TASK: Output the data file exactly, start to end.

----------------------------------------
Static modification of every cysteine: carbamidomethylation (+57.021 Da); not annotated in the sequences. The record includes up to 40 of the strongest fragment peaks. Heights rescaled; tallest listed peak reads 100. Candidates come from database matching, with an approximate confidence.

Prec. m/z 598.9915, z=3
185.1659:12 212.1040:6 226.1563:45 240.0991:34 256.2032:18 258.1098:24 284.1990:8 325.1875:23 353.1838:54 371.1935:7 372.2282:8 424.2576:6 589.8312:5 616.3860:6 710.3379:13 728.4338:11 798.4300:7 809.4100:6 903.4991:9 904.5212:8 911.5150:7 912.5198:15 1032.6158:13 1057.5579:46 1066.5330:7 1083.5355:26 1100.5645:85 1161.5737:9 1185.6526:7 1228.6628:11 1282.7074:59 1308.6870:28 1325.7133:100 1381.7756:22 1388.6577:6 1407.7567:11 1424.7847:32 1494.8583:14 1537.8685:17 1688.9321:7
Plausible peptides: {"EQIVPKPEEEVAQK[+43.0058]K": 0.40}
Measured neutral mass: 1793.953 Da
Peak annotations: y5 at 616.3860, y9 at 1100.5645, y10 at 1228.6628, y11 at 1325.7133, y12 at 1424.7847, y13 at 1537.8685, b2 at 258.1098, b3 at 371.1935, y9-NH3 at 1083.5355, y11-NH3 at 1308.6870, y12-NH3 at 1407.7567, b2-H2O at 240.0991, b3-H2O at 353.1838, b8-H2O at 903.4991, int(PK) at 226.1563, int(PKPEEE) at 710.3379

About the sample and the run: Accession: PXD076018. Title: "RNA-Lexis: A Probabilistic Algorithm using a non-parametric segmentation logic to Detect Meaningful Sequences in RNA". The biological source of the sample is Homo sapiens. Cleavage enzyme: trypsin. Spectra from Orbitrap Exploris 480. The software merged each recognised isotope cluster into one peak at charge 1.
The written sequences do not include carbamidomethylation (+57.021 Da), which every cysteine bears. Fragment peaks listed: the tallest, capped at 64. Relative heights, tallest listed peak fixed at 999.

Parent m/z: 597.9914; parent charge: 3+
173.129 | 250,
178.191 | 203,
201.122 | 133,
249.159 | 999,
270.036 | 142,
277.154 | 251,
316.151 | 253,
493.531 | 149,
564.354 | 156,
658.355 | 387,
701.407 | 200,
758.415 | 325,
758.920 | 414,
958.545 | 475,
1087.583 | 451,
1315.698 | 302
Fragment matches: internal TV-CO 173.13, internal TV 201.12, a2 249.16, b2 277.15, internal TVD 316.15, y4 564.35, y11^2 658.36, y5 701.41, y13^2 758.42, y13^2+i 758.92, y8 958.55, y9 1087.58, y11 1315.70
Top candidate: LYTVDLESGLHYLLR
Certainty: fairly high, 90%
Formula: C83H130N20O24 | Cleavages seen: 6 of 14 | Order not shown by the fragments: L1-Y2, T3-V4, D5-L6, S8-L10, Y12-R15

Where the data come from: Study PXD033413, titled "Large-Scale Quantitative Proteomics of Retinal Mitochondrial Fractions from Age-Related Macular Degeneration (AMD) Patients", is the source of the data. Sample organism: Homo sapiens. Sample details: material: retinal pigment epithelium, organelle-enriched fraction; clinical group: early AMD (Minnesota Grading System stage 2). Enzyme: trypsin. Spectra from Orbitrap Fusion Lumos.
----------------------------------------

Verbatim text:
Static modification of every cysteine: carbamidomethylation (+57.021 Da); not annotated in the sequences. The record includes up to 40 of the strongest fragment peaks. Heights rescaled; tallest listed peak reads 100. Candidates come from database matching, with an approximate confidence.

Prec. m/z 598.9915, z=3
185.1659:12 212.1040:6 226.1563:45 240.0991:34 256.2032:18 258.1098:24 284.1990:8 325.1875:23 353.1838:54 371.1935:7 372.2282:8 424.2576:6 589.8312:5 616.3860:6 710.3379:13 728.4338:11 798.4300:7 809.4100:6 903.4991:9 904.5212:8 911.5150:7 912.5198:15 1032.6158:13 1057.5579:46 1066.5330:7 1083.5355:26 1100.5645:85 1161.5737:9 1185.6526:7 1228.6628:11 1282.7074:59 1308.6870:28 1325.7133:100 1381.7756:22 1388.6577:6 1407.7567:11 1424.7847:32 1494.8583:14 1537.8685:17 1688.9321:7
Plausible peptides: {"EQIVPKPEEEVAQK[+43.0058]K": 0.40}
Measured neutral mass: 1793.953 Da
Peak annotations: y5 at 616.3860, y9 at 1100.5645, y10 at 1228.6628, y11 at 1325.7133, y12 at 1424.7847, y13 at 1537.8685, b2 at 258.1098, b3 at 371.1935, y9-NH3 at 1083.5355, y11-NH3 at 1308.6870, y12-NH3 at 1407.7567, b2-H2O at 240.0991, b3-H2O at 353.1838, b8-H2O at 903.4991, int(PK) at 226.1563, int(PKPEEE) at 710.3379

About the sample and the run: Accession: PXD076018. Title: "RNA-Lexis: A Probabilistic Algorithm using a non-parametric segmentation logic to Detect Meaningful Sequences in RNA". The biological source of the sample is Homo sapiens. Cleavage enzyme: trypsin. Spectra from Orbitrap Exploris 480. The software merged each recognised isotope cluster into one peak at charge 1.
The written sequences do not include carbamidomethylation (+57.021 Da), which every cysteine bears. Fragment peaks listed: the tallest, capped at 64. Relative heights, tallest listed peak fixed at 999.

Parent m/z: 597.9914; parent charge: 3+
173.129 | 250,
178.191 | 203,
201.122 | 133,
249.159 | 999,
270.036 | 142,
277.154 | 251,
316.151 | 253,
493.531 | 149,
564.354 | 156,
658.355 | 387,
701.407 | 200,
758.415 | 325,
758.920 | 414,
958.545 | 475,
1087.583 | 451,
1315.698 | 302
Fragment matches: internal TV-CO 173.13, internal TV 201.12, a2 249.16, b2 277.15, internal TVD 316.15, y4 564.35, y11^2 658.36, y5 701.41, y13^2 758.42, y13^2+i 758.92, y8 958.55, y9 1087.58, y11 1315.70
Top candidate: LYTVDLESGLHYLLR
Certainty: fairly high, 90%
Formula: C83H130N20O24 | Cleavages seen: 6 of 14 | Order not shown by the fragments: L1-Y2, T3-V4, D5-L6, S8-L10, Y12-R15

Where the data come from: Study PXD033413, titled "Large-Scale Quantitative Proteomics of Retinal Mitochondrial Fractions from Age-Related Macular Degeneration (AMD) Patients", is the source of the data. Sample organism: Homo sapiens. Sample details: material: retinal pigment epithelium, organelle-enriched fraction; clinical group: early AMD (Minnesota Grading System stage 2). Enzyme: trypsin. Spectra from Orbitrap Fusion Lumos.